From Our 2012 Archives
Kindergartners Who Can Pay Attention May Reap Benefits Later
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SATURDAY, Feb. 11 (HealthDay News) -- Children who are attentive in kindergarten are likely to have "work-oriented" skills in higher grades, which provides lifelong benefits, according to a new study.
It included more than 1,000 children whose attention skills were assessed in kindergarten. As they moved from first to sixth grade, the children were rated on how well they worked alone and with others, their levels of self-control and self-confidence, and their ability to follow directions and rules.
Over time, the children were categorized into three groups: high, medium or low classroom engagement. Boys, aggressive children and children with lower cognitive skills in kindergarten were much more likely to be in the low group, according to the University of Montreal researchers.
"There are important life risks associated with attention deficits in childhood, which include high-school dropout, unemployment and problematic substance abuse," study author Linda Pagani said in a university news release. "Our findings make a compelling case for early identification and treatment of attention problems, as early remediation represents the least costly form of intervention."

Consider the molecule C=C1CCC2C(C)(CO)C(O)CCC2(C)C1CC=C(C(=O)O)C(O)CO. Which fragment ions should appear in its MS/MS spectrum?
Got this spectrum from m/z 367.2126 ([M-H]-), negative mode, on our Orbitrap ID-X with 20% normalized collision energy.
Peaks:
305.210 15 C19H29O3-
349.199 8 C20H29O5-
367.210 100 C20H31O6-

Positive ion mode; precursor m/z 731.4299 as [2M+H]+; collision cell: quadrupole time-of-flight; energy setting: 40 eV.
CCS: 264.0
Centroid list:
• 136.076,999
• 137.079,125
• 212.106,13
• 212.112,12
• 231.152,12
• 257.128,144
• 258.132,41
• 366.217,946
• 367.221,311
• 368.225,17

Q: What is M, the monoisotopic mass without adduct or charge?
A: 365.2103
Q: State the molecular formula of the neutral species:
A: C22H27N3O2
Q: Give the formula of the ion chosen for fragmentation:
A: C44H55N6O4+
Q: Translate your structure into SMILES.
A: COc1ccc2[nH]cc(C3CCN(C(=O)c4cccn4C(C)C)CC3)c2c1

The study was published online recently in the Journal of Abnormal Child Psychology.
"For children, the classroom is the workplace, and this is why productive, task-oriented behavior in that context later translates to the labor market," Pagani said. "Children who are more likely to work autonomously and harmoniously with fellow classmates, with good self-control and confidence, and who follow directions and rules are more likely to continue such productive behaviors into the adult workplace. In child psychology, we call this the developmental evolution of work-oriented skills, from childhood to adulthood."
-- Robert Preidt
Copyright © 2012 HealthDay. All rights reserved.
SOURCE: University of Montreal, news release, Jan. 30, 2012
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